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Mining sand for fracking causes friction in Wisconsin

Oil and gas firms pay plenty to mine sand in western Wisconsin. Some farmers welcome the cash. Others fear health risks.

November 19, 2012|By Neela Banerjee, Los Angeles Times
  • Western Wisconsin dairy farmer Lary Boese used income from sand mining on his land to build a new barn, seen in the background in a space left by a mine excavation.
Western Wisconsin dairy farmer Lary Boese used income from sand mining… (Chris Walker, Chicago Tribune )

CHIPPEWA COUNTY, Wis. — Where County Highway A crests a knoll, Ken Schmitt pulls up to the edge of a farm and idles the car. Above a cornfield yellowed and brittle from a killing frost is a 100-foot hill with a wide section cut away, revealing bands of stone, clay and sand neat as a layer cake.

In time, 800 acres of farmland will be mined to feed an energy boom sweeping the United States.

No one is drilling for oil or gas amid the gently rolling farmland and wooded ridges of western Wisconsin. But the same battles over jobs, public health and the environment that have erupted in Pennsylvania, Texas and Colorado as part of the latest energy wave now echo through the small towns of the upper Midwest.

Here the particular types of sand vital to the controversial production technique called hydraulic fracturing, or fracking, lie just beneath the surface. Ground zero for industrial sand mining is western Wisconsin, in counties like Trempealeau, Buffalo and Chippewa. At least 60 industrial sand mines are functioning or in the permit process in the area, up from five in 2010.

The rapid expansion of sand mining through the quiet of western Wisconsin has raised fears among some residents and hope in others, often pitting neighbors against one another, just as fracking has done elsewhere.

To get to the sand, companies must blast and strip-mine fields and ridges. Their trucks ply the two-lane country roads nonstop to haul the sand to processing plants and railheads, where it is shipped to far-flung oil and gas fields. Residents worry that when strong winds lift the fine, washed sand from outdoor piles, the dust could lead to respiratory problems.

"People here say this is an issue of property rights, that they can do what they want with their land," said Schmitt, a cattle farmer and anti-mining activist from the town of Howard. "But individual rights end when you start affecting others' health and welfare."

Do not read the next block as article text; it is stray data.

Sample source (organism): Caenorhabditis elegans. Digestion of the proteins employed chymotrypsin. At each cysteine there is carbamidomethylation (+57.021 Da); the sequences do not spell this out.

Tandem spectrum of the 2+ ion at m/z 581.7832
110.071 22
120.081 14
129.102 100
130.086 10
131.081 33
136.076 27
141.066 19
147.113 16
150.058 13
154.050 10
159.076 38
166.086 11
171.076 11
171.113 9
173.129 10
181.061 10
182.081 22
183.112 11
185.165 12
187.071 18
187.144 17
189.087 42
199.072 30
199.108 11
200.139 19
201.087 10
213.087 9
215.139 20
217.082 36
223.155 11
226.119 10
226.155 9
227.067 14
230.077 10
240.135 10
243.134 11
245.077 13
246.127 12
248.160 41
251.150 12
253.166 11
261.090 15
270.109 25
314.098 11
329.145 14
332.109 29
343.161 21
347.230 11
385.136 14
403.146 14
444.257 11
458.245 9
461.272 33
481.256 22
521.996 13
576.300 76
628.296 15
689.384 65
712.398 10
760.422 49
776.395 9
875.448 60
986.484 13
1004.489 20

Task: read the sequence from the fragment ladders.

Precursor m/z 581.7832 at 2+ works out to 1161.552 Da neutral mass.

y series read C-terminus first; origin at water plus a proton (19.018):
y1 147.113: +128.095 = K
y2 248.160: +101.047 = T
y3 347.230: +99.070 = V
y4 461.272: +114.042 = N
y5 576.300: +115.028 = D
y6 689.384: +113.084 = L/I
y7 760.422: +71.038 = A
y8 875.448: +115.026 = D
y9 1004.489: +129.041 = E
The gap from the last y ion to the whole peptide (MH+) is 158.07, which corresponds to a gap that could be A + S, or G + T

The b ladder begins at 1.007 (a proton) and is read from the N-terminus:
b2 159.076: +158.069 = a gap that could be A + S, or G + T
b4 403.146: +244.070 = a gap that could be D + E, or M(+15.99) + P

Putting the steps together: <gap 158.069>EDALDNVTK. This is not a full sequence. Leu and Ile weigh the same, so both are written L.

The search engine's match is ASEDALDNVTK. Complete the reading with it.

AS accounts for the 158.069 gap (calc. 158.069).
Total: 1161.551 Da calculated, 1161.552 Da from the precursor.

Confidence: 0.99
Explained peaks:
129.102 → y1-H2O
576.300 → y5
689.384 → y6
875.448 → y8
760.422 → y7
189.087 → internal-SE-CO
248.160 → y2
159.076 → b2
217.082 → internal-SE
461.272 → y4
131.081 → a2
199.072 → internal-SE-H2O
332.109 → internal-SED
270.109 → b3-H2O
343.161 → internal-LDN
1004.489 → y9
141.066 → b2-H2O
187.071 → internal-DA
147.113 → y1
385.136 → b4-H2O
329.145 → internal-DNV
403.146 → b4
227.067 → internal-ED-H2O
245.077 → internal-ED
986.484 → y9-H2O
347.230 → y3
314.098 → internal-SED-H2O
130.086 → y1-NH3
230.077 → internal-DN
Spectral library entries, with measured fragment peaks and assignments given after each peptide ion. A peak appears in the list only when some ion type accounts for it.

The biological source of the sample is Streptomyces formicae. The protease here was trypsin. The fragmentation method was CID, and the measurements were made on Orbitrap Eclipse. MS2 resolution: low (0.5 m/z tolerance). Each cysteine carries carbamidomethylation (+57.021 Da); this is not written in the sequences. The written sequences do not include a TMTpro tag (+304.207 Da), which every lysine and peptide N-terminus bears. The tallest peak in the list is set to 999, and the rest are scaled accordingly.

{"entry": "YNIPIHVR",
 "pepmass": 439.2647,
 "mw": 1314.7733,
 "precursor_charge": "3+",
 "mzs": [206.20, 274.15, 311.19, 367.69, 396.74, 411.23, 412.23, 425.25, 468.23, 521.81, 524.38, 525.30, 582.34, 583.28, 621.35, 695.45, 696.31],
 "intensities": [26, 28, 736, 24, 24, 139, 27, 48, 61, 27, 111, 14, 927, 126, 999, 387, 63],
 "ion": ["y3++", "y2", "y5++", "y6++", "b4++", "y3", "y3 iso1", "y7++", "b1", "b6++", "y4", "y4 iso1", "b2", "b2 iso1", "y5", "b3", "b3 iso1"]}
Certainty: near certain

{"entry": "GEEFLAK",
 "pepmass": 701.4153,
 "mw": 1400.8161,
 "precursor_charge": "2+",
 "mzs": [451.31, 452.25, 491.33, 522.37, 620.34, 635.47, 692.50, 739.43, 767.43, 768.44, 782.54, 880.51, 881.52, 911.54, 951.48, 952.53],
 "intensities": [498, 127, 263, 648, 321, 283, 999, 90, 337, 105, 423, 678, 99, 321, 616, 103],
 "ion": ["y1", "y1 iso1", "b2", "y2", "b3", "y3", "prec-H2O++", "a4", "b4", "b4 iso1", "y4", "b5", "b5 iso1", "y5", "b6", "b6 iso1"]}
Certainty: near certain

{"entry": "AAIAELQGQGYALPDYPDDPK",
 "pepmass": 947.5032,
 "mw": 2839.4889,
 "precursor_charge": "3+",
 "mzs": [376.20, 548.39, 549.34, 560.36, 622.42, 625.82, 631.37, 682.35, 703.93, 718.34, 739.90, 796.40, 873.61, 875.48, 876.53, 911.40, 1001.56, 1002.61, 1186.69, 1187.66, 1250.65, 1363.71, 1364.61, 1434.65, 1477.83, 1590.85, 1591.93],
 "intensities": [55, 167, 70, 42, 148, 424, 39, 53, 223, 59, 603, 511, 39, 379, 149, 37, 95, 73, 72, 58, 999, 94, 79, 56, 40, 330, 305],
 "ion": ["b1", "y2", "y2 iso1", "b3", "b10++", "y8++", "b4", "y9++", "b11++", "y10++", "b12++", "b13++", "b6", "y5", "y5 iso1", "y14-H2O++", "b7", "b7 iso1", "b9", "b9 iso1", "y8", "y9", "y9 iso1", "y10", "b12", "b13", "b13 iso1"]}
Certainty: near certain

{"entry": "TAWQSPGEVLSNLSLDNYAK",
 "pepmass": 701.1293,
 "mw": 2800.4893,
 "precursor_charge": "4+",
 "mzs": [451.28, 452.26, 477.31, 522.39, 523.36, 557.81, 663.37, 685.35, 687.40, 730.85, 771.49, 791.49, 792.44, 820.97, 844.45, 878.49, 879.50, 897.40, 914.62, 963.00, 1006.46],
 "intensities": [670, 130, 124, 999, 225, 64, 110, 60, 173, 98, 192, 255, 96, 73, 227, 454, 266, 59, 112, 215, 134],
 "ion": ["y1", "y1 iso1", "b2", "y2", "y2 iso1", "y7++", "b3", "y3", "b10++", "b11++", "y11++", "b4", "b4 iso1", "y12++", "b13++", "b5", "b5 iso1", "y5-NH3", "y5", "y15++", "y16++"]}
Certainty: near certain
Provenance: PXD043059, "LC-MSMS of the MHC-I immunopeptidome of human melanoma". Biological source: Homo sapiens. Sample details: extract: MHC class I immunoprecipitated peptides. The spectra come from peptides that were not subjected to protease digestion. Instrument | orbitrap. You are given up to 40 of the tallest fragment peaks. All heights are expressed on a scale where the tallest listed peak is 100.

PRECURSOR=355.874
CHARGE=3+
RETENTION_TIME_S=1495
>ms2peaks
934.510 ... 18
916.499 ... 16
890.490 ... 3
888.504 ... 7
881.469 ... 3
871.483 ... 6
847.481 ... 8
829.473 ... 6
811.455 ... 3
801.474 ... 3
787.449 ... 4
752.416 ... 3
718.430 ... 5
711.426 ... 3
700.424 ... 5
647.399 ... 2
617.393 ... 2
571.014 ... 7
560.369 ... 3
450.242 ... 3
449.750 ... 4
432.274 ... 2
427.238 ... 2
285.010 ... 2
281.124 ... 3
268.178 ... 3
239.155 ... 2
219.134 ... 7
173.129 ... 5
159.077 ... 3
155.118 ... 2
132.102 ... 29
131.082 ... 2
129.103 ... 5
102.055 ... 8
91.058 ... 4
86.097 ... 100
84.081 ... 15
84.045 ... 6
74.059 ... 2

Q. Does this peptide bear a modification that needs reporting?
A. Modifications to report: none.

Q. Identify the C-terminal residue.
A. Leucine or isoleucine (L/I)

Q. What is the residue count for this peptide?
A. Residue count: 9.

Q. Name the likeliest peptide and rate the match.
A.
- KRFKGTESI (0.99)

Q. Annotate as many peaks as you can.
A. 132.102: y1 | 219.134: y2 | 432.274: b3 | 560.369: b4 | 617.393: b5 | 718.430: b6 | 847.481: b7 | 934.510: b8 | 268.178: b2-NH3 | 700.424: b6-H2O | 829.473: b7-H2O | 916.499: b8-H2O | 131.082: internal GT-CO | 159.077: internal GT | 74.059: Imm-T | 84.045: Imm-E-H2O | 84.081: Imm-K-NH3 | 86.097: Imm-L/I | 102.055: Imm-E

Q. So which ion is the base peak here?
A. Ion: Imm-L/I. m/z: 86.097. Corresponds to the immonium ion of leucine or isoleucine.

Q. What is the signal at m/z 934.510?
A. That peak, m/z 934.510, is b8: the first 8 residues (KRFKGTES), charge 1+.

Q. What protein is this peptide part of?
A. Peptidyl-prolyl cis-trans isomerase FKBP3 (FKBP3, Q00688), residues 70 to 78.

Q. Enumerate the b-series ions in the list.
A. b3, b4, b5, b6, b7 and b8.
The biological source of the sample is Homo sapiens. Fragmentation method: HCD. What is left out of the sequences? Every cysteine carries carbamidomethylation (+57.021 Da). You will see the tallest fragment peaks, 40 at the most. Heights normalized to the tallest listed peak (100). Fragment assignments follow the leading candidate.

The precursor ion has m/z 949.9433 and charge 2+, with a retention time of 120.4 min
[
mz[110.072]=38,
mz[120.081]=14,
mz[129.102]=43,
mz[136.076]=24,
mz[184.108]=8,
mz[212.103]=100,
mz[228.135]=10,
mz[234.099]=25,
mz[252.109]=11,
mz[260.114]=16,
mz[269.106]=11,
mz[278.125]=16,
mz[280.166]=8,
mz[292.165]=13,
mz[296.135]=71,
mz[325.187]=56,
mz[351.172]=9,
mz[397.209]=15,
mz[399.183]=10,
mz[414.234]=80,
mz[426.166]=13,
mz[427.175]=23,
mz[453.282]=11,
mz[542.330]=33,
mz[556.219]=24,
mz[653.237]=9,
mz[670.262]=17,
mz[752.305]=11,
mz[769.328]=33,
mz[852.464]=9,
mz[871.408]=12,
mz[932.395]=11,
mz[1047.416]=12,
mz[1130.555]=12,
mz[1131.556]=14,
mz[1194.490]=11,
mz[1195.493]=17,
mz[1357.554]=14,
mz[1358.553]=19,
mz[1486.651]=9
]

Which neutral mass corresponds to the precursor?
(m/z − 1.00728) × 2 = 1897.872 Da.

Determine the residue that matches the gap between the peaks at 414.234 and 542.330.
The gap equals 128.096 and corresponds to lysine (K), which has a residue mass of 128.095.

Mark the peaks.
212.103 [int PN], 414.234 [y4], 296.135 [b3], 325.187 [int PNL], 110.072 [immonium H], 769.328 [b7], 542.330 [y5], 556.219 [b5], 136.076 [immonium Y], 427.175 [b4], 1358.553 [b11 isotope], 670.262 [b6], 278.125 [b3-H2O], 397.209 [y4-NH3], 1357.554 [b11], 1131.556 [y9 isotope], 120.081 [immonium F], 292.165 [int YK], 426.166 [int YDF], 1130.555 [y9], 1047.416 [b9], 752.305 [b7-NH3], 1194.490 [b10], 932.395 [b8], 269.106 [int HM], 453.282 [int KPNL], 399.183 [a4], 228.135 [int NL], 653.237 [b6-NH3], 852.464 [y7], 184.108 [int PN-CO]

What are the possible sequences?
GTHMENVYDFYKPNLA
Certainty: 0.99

Still, those who lease their land get royalties. Locals work at the mines and drive the trucks. When the companies build plants that wash, sift and dry the sand, they pay tens of thousands of dollars in property taxes. A trade-off is needed, mining's supporters say, if Wisconsin wants jobs and the country wants cheap energy.

"I liked the land the way it was before, but the country itself has to be more efficient one way or the other in the future," said Jeff Sikora, who leased 50 acres of his land to EOG Resources, a Houston-based oil, gas and mining company. "Everyone wants the country to be more self-sufficient, but no one wants the effects of it. We can't have our cake and eat it too."

High-volume hydraulic fracturing involves shooting millions of gallons of water, sand and chemicals underground to crack shale formations and unlock oil and gas. The sand props open the fissures, and hydrocarbons flow through the porous sand up the well. The upper Midwest's round, hard sand makes it ideal for fracking, and a fracked well could use anywhere from 2 million to 5 million pounds of sand.

Sand formations sought by the oil and gas industry run under western Wisconsin, eastern Minnesota, northeastern Iowa and northwestern Illinois. Wisconsin was built on mining, mainly lead and iron, but sand mines were usually small and supplied local construction. Now, the sand mining boom has attracted oil and gas companies like EOG and Chesapeake Energy, local large landowners and entrepreneurs and hedge funds like Wexford Capital of Greenwich, Conn.

On a cold overcast morning, Rich Budinger, regional manager of the Fairmount Minerals mine in Menomonie, drives to the base of a ridge being mined. Budinger points out the layer of sand exposed on the mined ridge, about 15 feet down from the top. He explains that a machine atop the ridge drills holes into it, which are then packed with explosives. The ridge is blasted once or twice a week, Budinger said, slicing off a section of the hill that falls into in a pile.

After a site has been mined, the area has to be reclaimed according to the landowner's directives. Near the entrance to the plant, a tract has been replanted with native grasses and pine, which the landowner hopes to turn into a Christmas tree farm.

The earth blasted from the ridge is taken to a facility on site where it is washed and sifted to extract the sand. Piles of washed sand stand at the site, fine as brown sugar. Sprinklers loom over the piles to keep down dust when the wind picks up.

"Dust blowing off the property is my main concern," Budinger said. "It's not uncommon to get 30- or 40-mph winds when one of those fronts blows in. We even stop mining on some of those days to control the dust."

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